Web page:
“Glad we could get this worked out, for reasons I won’t put in writing,” Barry Krischer, Palm Beach County State Attorney, wrote in an email to a colleague in September 2007 as the negotiations were reaching their conclusion. Another member of the team wrote: “I would prefer not to highlight for the judge all of the other crimes and all of the other persons that we could charge.”
The women and their lawyers were not just kept in the dark. They were misled, instructed to be patient, unaware that while they sought justice, it was being signed away and the federal investigation on which they had pinned their hopes was being shut down.
In February, 11 years on, US District Judge Kenneth Marra ruled that the failure to notify the women violated the Crime Victims’ Rights Acts. The next steps are undecided, although Brad Edwards and Paul Cassell – lawyers for some of the victims – have applied for the plea deal to be set aside.
That would place Epstein back in legal jeopardy, and his lawyers have been proactive in his defence. Four of them, in a letter to The New York Times last month, claimed that the case all along “lacked the credible and compelling proof that is required by federal criminal statutes”.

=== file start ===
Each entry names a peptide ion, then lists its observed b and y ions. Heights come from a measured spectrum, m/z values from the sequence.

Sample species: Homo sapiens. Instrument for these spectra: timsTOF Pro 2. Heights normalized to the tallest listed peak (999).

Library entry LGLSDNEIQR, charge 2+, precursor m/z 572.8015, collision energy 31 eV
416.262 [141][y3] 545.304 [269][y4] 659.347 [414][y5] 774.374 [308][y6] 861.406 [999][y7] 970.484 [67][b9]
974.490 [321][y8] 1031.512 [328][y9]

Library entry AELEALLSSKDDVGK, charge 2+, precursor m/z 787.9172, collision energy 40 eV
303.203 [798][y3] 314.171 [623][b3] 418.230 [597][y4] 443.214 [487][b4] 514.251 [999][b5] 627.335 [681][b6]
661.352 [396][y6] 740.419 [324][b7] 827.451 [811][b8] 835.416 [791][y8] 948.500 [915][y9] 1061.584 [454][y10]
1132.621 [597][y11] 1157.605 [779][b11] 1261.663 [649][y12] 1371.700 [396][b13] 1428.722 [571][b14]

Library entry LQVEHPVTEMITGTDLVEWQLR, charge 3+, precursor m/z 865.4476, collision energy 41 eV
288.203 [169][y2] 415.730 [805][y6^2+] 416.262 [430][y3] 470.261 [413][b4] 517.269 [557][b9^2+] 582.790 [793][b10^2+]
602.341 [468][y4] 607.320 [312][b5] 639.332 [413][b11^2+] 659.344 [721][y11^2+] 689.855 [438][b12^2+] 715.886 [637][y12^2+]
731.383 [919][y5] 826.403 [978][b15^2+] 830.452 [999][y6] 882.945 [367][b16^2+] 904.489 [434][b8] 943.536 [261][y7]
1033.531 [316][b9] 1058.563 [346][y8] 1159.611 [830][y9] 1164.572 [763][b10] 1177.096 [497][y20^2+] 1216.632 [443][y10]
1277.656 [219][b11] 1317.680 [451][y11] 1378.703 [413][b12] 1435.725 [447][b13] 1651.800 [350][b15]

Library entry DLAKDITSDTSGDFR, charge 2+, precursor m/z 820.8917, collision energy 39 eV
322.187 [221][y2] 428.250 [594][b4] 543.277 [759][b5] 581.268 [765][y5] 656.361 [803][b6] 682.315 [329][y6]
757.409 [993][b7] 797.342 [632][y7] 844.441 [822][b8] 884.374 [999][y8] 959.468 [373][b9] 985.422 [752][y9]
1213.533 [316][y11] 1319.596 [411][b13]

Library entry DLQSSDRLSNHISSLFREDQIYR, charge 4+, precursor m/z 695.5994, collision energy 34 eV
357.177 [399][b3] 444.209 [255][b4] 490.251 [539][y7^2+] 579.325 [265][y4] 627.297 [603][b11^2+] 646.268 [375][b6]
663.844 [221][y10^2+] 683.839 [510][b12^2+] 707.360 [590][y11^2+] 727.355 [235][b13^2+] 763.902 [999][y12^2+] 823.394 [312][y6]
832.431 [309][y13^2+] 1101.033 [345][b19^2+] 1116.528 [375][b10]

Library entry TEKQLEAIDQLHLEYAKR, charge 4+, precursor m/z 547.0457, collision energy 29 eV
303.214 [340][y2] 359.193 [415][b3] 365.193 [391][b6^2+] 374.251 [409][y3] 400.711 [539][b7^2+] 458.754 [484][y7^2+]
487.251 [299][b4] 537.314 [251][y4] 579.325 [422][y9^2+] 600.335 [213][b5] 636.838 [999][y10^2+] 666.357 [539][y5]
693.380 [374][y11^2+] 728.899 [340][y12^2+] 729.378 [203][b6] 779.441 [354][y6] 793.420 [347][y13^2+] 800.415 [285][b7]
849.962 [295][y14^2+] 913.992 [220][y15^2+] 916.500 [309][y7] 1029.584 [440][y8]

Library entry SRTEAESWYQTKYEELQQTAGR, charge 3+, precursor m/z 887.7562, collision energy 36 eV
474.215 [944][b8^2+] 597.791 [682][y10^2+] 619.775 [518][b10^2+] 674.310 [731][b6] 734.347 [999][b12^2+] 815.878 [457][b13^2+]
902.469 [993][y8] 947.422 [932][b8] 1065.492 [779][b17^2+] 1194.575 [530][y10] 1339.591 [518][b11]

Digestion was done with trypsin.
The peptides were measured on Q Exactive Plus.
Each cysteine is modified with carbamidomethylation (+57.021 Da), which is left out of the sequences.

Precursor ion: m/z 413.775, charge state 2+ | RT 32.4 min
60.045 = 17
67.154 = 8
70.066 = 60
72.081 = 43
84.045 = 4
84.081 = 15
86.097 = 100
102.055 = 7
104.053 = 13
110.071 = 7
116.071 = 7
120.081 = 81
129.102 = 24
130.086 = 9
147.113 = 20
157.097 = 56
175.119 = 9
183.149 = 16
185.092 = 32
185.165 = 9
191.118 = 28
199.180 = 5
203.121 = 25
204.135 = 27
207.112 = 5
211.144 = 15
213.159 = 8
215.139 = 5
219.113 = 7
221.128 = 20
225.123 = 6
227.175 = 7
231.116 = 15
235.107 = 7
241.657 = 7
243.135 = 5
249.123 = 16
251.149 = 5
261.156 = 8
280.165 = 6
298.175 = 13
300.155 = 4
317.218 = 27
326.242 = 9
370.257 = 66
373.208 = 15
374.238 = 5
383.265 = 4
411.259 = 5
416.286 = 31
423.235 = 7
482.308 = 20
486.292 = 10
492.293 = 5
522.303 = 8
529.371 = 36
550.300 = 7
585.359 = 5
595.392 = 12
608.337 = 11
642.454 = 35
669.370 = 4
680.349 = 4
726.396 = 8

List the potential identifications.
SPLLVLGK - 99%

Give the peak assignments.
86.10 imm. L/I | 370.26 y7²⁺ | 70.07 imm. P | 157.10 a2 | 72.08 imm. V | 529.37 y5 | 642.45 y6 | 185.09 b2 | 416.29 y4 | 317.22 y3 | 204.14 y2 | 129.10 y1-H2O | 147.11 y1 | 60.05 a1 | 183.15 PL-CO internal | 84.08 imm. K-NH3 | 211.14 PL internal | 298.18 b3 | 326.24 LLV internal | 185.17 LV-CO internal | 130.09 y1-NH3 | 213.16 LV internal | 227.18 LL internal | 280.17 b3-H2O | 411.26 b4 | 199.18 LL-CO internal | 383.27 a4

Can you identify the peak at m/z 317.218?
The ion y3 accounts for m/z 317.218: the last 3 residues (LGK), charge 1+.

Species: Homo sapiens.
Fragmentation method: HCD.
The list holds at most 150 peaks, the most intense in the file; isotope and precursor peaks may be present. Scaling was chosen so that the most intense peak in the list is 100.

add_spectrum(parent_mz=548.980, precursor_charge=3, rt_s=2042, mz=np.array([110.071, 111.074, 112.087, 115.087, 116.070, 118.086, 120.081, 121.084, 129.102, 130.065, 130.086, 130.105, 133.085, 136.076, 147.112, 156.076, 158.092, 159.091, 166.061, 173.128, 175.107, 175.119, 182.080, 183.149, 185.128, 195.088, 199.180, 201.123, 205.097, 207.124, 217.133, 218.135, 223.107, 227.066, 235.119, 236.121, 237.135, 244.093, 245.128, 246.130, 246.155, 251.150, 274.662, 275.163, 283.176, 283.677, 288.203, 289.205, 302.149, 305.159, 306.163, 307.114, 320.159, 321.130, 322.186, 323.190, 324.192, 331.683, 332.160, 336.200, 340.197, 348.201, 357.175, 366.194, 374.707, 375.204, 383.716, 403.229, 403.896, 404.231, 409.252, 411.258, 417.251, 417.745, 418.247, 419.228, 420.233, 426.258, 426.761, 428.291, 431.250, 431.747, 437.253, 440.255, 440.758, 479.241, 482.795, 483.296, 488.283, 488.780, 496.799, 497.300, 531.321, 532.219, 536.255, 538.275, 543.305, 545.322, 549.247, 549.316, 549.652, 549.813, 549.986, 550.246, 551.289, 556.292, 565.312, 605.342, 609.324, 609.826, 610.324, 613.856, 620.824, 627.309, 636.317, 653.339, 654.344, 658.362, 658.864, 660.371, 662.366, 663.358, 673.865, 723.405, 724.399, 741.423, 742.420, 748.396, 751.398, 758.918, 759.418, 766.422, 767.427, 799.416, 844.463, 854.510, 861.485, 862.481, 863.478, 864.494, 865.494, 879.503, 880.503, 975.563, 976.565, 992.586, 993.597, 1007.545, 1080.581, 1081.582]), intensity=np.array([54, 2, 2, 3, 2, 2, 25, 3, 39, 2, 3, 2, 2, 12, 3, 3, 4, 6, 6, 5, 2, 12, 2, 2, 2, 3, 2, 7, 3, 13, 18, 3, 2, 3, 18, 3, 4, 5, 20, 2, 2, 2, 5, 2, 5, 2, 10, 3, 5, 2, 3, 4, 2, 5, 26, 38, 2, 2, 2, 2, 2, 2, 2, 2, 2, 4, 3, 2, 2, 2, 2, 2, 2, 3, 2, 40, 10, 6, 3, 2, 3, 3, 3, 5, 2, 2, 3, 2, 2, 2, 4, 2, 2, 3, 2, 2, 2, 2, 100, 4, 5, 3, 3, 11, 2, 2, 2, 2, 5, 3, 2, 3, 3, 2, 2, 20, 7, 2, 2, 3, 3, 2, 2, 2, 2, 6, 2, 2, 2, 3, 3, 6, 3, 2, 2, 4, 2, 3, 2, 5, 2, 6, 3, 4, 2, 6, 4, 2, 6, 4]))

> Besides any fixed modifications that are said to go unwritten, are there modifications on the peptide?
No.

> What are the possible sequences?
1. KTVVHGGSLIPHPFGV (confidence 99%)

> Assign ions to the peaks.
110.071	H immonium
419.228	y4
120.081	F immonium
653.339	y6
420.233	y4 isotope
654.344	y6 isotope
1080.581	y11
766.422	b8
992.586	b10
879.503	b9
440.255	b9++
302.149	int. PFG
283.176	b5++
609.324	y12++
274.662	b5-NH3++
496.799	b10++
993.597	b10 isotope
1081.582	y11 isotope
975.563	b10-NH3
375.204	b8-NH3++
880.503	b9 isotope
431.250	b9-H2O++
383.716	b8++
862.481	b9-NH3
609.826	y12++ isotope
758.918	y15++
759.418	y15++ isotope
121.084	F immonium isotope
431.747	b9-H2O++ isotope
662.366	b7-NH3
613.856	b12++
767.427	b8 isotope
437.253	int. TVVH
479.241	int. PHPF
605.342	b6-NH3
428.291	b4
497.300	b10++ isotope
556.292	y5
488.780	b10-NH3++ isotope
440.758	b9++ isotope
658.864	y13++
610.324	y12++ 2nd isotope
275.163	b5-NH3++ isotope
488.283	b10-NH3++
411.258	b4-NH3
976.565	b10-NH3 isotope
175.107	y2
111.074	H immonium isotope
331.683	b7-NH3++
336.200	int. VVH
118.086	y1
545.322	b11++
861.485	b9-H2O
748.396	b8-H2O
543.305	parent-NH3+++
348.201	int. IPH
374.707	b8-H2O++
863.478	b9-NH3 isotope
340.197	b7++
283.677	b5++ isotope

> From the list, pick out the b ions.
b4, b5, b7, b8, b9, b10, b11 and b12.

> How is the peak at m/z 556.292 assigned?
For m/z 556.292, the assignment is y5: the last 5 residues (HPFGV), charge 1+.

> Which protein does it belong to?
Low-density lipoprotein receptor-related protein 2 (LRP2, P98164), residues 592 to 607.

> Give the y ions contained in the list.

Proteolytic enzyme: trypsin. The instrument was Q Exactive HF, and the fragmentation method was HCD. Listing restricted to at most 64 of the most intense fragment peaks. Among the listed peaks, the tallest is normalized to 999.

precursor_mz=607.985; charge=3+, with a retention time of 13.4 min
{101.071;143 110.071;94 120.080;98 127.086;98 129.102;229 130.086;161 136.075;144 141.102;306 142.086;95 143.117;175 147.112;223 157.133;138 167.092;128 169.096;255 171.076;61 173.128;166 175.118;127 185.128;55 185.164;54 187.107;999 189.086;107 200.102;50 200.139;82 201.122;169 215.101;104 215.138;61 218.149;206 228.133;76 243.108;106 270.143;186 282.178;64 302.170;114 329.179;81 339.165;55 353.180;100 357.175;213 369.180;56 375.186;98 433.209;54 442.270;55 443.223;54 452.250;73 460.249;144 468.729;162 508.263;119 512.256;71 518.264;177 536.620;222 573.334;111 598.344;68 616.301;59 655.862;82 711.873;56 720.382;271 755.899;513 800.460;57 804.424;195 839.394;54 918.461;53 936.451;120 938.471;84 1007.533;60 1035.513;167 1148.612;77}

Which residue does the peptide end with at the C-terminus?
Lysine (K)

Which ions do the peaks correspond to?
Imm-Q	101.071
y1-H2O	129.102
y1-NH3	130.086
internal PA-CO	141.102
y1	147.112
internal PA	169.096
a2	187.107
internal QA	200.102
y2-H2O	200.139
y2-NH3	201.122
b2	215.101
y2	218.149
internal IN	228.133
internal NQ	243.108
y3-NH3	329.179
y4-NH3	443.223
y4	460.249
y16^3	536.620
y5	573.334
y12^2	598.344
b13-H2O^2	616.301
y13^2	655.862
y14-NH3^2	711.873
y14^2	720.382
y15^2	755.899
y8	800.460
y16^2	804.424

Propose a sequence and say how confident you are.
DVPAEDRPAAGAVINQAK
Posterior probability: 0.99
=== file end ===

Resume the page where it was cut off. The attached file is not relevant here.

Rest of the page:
“The number of young women involved in the investigation has been vastly exaggerated, there was no ‘international sex-trafficking operation’ and there was never evidence that Mr Epstein ‘hosted sex parties’ at his home,” the letter continued. “Mr Epstein has gone to prison and made enormous monetary settlements relying on his negotiated agreement. He is entitled to finality like every other defendant.”
Yet an investigation by the Miami Herald, whose award-winning re-examination of the case has helped to expose the dynamics behind the deal-making, suggests that far from being exaggerated, the true number of Epstein’s victims was far higher than police thought. The newspaper found at least 80 of them.